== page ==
Infinity. Written by Javier Grillo-Marxuach (LOST), produced by Berman/Braun Television for Universal Television. “When an alien armada is sighted in the region of Pluto, the Earth government turns to a young billionaire industrialist — who has the only ship ready for interstellar travel — to greet the aliens and avoid a catastrophe. Powered by secret alien technology discovered on Earth in the 1960’s, the ship engages in a firefight that sends them spinning through a wormhole into an uncharted region of space. Lost in the universe, the team struggles to survive as they encounter new planets and alien species, searching for a way back home.”
No Place. From executive producer Robert Zemeckis. “The residents of a high-tech gated community arise one day to find themselves cut off from the rest of reality. Outside the walls of Paradise Hill is … nothing. Now the neighborhood must figure out how to survive as resources dwindle and tensions rise.”
Orion. A space opera from Ron Milbauer and Terri Hughes Burton (Alphas). “An adventurous female relic hunter, tracks down valuable artifacts while trying to piece together her past. Set amidst an intergalactic war pitting humans against a terrifying alien race, Orion must decide whether to use her abilities to save herself or commit to the cause and unearth long hidden artifacts that could free all of humanity from a horrible fate.”
Shelter. Executive produced by Bruce Joel Rubin (Deep Impact). “A massive meteorite is headed toward Earth, forcing 30,000 hand-picked humans to live underground in a government funded shelter in order to start a new society. What begins as a Utopia quickly succumbs to the old human faults and jealousies as certain members of society create alliances to gain favor and power. Meanwhile things on the surface are not what they seem. Humans slowly realize that this event may have been fated and the survivors meant for a greater purpose in rebooting life on Earth.”
Silver Shields. Executive produced by Robert Hewitt Wolfe (Andromeda). “When his father is slain by assassins connected to the government of the large nearby city of Pont Royal, farm boy Caymer journeys there to continue his father’s legacy as a member of the local police force — and to solve the mystery of his father’s death. He discovers that his simple country view on life is at odds with the big city, filled with orcs and other magical creatures.”
Sojourn. From writer Phil Levens (Smallville) and Lionsgate. “The first detective ever in space is tasked with investigating a murder on a starship — headed to colonize another planet — and instead becomes embroiled in a vast conspiracy involving a mysterious terrible crime dating back to the original launch of the ship 50 years ago.”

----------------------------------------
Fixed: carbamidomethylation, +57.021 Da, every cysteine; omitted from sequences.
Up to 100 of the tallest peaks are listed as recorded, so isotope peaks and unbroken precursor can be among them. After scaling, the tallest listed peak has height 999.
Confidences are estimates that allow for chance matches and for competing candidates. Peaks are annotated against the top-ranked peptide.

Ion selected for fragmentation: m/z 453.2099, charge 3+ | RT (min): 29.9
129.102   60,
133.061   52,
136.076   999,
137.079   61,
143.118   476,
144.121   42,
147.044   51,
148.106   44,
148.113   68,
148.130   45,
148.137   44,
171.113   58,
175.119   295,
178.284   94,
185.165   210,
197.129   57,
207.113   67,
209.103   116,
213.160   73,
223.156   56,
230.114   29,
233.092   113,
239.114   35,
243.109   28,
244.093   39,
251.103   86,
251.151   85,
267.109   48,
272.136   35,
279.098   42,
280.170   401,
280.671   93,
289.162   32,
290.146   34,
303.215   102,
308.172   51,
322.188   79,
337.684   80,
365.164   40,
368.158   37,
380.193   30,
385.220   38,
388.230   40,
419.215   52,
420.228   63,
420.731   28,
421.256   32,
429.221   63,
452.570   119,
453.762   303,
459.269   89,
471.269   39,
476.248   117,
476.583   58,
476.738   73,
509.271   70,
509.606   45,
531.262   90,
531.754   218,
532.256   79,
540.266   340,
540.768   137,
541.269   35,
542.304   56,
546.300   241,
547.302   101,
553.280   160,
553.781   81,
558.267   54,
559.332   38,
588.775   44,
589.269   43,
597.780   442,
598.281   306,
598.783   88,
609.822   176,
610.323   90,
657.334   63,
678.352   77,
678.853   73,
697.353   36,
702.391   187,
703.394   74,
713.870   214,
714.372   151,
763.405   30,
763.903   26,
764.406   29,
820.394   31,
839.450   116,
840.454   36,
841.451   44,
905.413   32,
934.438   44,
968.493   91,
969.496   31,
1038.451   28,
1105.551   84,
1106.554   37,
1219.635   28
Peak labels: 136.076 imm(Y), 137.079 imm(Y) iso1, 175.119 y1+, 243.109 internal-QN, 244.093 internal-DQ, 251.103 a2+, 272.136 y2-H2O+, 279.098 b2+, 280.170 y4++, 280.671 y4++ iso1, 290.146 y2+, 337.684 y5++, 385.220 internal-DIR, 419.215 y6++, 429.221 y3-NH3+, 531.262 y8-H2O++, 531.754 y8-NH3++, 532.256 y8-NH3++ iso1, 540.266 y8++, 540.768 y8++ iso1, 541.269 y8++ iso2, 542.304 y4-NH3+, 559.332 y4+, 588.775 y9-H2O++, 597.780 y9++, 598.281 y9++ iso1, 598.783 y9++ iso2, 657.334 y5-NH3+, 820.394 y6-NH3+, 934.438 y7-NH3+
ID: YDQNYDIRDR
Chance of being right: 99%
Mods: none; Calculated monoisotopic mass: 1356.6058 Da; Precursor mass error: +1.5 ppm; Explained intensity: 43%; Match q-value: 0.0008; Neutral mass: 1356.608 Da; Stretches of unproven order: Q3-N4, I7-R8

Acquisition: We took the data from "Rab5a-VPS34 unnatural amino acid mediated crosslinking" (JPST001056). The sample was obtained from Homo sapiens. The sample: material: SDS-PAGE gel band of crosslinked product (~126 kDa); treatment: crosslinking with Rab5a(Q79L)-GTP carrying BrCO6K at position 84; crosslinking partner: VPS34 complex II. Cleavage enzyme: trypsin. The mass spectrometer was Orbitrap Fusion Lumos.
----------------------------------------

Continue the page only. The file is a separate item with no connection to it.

Untitled Alfonso Moreno Project. Executive produced by Moreno (NCIS) and Ross Fineman (Lights Out). “After a meteorite strikes a plane, the only two survivors find themselves sleepwalking and waking up with no memory of their actions. On the run from the government, they must figure out what happened to them and prove their innocence.”
Other recently announced projects are presumably still in development, though they didn’t figure into this week’s announcements — most notably, a remake of Blake’s 7. Syfy also announced two long-form series (mini-series) in development but not yet green-lit: Eyes of the Dragon (based on the Stephen King fantasy novel, from BSG‘s Michael Taylor), and Darkfall — about an Earth where magic replaces all modern forms of power and technology.
Syfy also announced three new unscripted shows, which are currently the channel’s bread and butter and have taken up the lion’s share of its programming attention since Stargate Universe went off the air. Read more about those at Television Without Pity. Make-up competition show Face Off was also recently renewed for a fifth run, which will likely start this summer.
Conspicuously absent from Syfy’s announcements this week is Rewind, which has filmed a pilot and is awaiting news of its fate. Other shows from last year’s development slate have also gone silent, including Ghost Projekt, Seeing Things, and the untitled Robert Hewitt Wolfe space series (story). Their fates remain unknown.
Among its current scripted dramas: Being Human has been renewed for a fourth season, but Alphas was cancelled after two. Warehouse 13 returns with the second half of Season Four at the end of April. Acquired Canadian series Lost Girl and Continuum are both going strong, and Syfy will air their new seasons this summer. Haven will also be back in the fall.